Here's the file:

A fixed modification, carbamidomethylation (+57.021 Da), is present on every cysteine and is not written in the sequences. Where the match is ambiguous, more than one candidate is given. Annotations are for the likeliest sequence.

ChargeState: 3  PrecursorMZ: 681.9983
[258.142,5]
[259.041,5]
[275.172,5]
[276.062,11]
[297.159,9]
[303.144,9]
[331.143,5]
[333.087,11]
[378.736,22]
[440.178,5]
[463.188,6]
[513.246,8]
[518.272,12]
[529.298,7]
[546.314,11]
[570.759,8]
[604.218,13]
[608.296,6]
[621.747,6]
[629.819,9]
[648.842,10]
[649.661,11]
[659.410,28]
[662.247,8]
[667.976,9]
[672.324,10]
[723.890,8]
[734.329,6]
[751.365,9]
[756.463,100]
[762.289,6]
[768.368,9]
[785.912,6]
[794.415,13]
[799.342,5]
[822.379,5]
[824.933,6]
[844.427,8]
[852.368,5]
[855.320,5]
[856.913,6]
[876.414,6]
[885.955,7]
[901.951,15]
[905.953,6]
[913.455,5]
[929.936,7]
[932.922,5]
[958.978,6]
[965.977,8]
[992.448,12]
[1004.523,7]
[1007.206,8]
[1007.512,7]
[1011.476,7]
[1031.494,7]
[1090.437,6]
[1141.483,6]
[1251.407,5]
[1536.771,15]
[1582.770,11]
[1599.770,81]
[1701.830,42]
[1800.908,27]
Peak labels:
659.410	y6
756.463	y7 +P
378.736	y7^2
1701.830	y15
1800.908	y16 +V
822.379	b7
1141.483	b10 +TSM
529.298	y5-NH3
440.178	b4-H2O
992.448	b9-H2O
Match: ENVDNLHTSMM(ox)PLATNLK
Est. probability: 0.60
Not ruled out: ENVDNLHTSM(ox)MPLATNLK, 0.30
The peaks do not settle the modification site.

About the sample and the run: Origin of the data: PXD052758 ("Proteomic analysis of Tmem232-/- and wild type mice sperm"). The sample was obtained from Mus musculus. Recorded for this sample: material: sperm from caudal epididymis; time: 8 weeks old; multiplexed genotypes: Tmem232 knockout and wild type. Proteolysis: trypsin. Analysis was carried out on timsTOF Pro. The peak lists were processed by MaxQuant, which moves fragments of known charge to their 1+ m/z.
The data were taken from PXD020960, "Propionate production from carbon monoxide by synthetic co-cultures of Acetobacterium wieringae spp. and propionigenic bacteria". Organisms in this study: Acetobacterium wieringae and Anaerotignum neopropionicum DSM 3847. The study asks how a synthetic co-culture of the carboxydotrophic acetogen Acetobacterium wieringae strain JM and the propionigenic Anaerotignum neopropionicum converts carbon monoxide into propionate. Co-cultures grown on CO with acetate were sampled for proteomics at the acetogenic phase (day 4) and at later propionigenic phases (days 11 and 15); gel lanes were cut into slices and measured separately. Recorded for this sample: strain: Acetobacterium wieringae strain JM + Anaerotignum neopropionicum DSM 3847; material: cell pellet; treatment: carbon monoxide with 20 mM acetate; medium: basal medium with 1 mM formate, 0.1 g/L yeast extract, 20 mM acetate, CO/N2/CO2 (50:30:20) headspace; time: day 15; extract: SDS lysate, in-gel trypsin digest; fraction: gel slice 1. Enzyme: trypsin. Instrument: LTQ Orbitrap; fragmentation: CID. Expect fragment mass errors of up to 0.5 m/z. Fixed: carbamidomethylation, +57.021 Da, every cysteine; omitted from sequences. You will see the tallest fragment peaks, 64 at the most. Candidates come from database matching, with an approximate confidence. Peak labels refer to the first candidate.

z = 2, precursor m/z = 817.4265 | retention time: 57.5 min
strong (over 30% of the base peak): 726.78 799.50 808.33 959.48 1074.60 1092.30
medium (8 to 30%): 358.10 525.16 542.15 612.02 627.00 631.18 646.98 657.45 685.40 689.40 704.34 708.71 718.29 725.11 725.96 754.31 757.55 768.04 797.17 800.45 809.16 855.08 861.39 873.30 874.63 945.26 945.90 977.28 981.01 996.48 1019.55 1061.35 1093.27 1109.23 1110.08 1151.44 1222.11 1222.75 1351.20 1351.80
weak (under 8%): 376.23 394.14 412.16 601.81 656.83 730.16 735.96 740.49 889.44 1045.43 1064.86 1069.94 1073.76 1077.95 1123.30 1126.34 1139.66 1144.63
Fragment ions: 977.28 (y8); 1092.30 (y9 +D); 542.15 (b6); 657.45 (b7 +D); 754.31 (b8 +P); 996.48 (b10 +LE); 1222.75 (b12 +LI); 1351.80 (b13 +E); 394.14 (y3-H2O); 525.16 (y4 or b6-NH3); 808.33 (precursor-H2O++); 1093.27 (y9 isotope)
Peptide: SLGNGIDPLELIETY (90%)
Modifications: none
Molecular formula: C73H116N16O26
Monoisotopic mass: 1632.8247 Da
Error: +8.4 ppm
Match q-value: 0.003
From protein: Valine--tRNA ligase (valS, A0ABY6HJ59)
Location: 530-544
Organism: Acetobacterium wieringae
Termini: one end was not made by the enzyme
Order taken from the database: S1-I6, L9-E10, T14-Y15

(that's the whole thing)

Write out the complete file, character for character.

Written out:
A fixed modification, carbamidomethylation (+57.021 Da), is present on every cysteine and is not written in the sequences. Where the match is ambiguous, more than one candidate is given. Annotations are for the likeliest sequence.

ChargeState: 3  PrecursorMZ: 681.9983
[258.142,5]
[259.041,5]
[275.172,5]
[276.062,11]
[297.159,9]
[303.144,9]
[331.143,5]
[333.087,11]
[378.736,22]
[440.178,5]
[463.188,6]
[513.246,8]
[518.272,12]
[529.298,7]
[546.314,11]
[570.759,8]
[604.218,13]
[608.296,6]
[621.747,6]
[629.819,9]
[648.842,10]
[649.661,11]
[659.410,28]
[662.247,8]
[667.976,9]
[672.324,10]
[723.890,8]
[734.329,6]
[751.365,9]
[756.463,100]
[762.289,6]
[768.368,9]
[785.912,6]
[794.415,13]
[799.342,5]
[822.379,5]
[824.933,6]
[844.427,8]
[852.368,5]
[855.320,5]
[856.913,6]
[876.414,6]
[885.955,7]
[901.951,15]
[905.953,6]
[913.455,5]
[929.936,7]
[932.922,5]
[958.978,6]
[965.977,8]
[992.448,12]
[1004.523,7]
[1007.206,8]
[1007.512,7]
[1011.476,7]
[1031.494,7]
[1090.437,6]
[1141.483,6]
[1251.407,5]
[1536.771,15]
[1582.770,11]
[1599.770,81]
[1701.830,42]
[1800.908,27]
Peak labels:
659.410	y6
756.463	y7 +P
378.736	y7^2
1701.830	y15
1800.908	y16 +V
822.379	b7
1141.483	b10 +TSM
529.298	y5-NH3
440.178	b4-H2O
992.448	b9-H2O
Match: ENVDNLHTSMM(ox)PLATNLK
Est. probability: 0.60
Not ruled out: ENVDNLHTSM(ox)MPLATNLK, 0.30
The peaks do not settle the modification site.

About the sample and the run: Origin of the data: PXD052758 ("Proteomic analysis of Tmem232-/- and wild type mice sperm"). The sample was obtained from Mus musculus. Recorded for this sample: material: sperm from caudal epididymis; time: 8 weeks old; multiplexed genotypes: Tmem232 knockout and wild type. Proteolysis: trypsin. Analysis was carried out on timsTOF Pro. The peak lists were processed by MaxQuant, which moves fragments of known charge to their 1+ m/z.
The data were taken from PXD020960, "Propionate production from carbon monoxide by synthetic co-cultures of Acetobacterium wieringae spp. and propionigenic bacteria". Organisms in this study: Acetobacterium wieringae and Anaerotignum neopropionicum DSM 3847. The study asks how a synthetic co-culture of the carboxydotrophic acetogen Acetobacterium wieringae strain JM and the propionigenic Anaerotignum neopropionicum converts carbon monoxide into propionate. Co-cultures grown on CO with acetate were sampled for proteomics at the acetogenic phase (day 4) and at later propionigenic phases (days 11 and 15); gel lanes were cut into slices and measured separately. Recorded for this sample: strain: Acetobacterium wieringae strain JM + Anaerotignum neopropionicum DSM 3847; material: cell pellet; treatment: carbon monoxide with 20 mM acetate; medium: basal medium with 1 mM formate, 0.1 g/L yeast extract, 20 mM acetate, CO/N2/CO2 (50:30:20) headspace; time: day 15; extract: SDS lysate, in-gel trypsin digest; fraction: gel slice 1. Enzyme: trypsin. Instrument: LTQ Orbitrap; fragmentation: CID. Expect fragment mass errors of up to 0.5 m/z. Fixed: carbamidomethylation, +57.021 Da, every cysteine; omitted from sequences. You will see the tallest fragment peaks, 64 at the most. Candidates come from database matching, with an approximate confidence. Peak labels refer to the first candidate.

z = 2, precursor m/z = 817.4265 | retention time: 57.5 min
strong (over 30% of the base peak): 726.78 799.50 808.33 959.48 1074.60 1092.30
medium (8 to 30%): 358.10 525.16 542.15 612.02 627.00 631.18 646.98 657.45 685.40 689.40 704.34 708.71 718.29 725.11 725.96 754.31 757.55 768.04 797.17 800.45 809.16 855.08 861.39 873.30 874.63 945.26 945.90 977.28 981.01 996.48 1019.55 1061.35 1093.27 1109.23 1110.08 1151.44 1222.11 1222.75 1351.20 1351.80
weak (under 8%): 376.23 394.14 412.16 601.81 656.83 730.16 735.96 740.49 889.44 1045.43 1064.86 1069.94 1073.76 1077.95 1123.30 1126.34 1139.66 1144.63
Fragment ions: 977.28 (y8); 1092.30 (y9 +D); 542.15 (b6); 657.45 (b7 +D); 754.31 (b8 +P); 996.48 (b10 +LE); 1222.75 (b12 +LI); 1351.80 (b13 +E); 394.14 (y3-H2O); 525.16 (y4 or b6-NH3); 808.33 (precursor-H2O++); 1093.27 (y9 isotope)
Peptide: SLGNGIDPLELIETY (90%)
Modifications: none
Molecular formula: C73H116N16O26
Monoisotopic mass: 1632.8247 Da
Error: +8.4 ppm
Match q-value: 0.003
From protein: Valine--tRNA ligase (valS, A0ABY6HJ59)
Location: 530-544
Organism: Acetobacterium wieringae
Termini: one end was not made by the enzyme
Order taken from the database: S1-I6, L9-E10, T14-Y15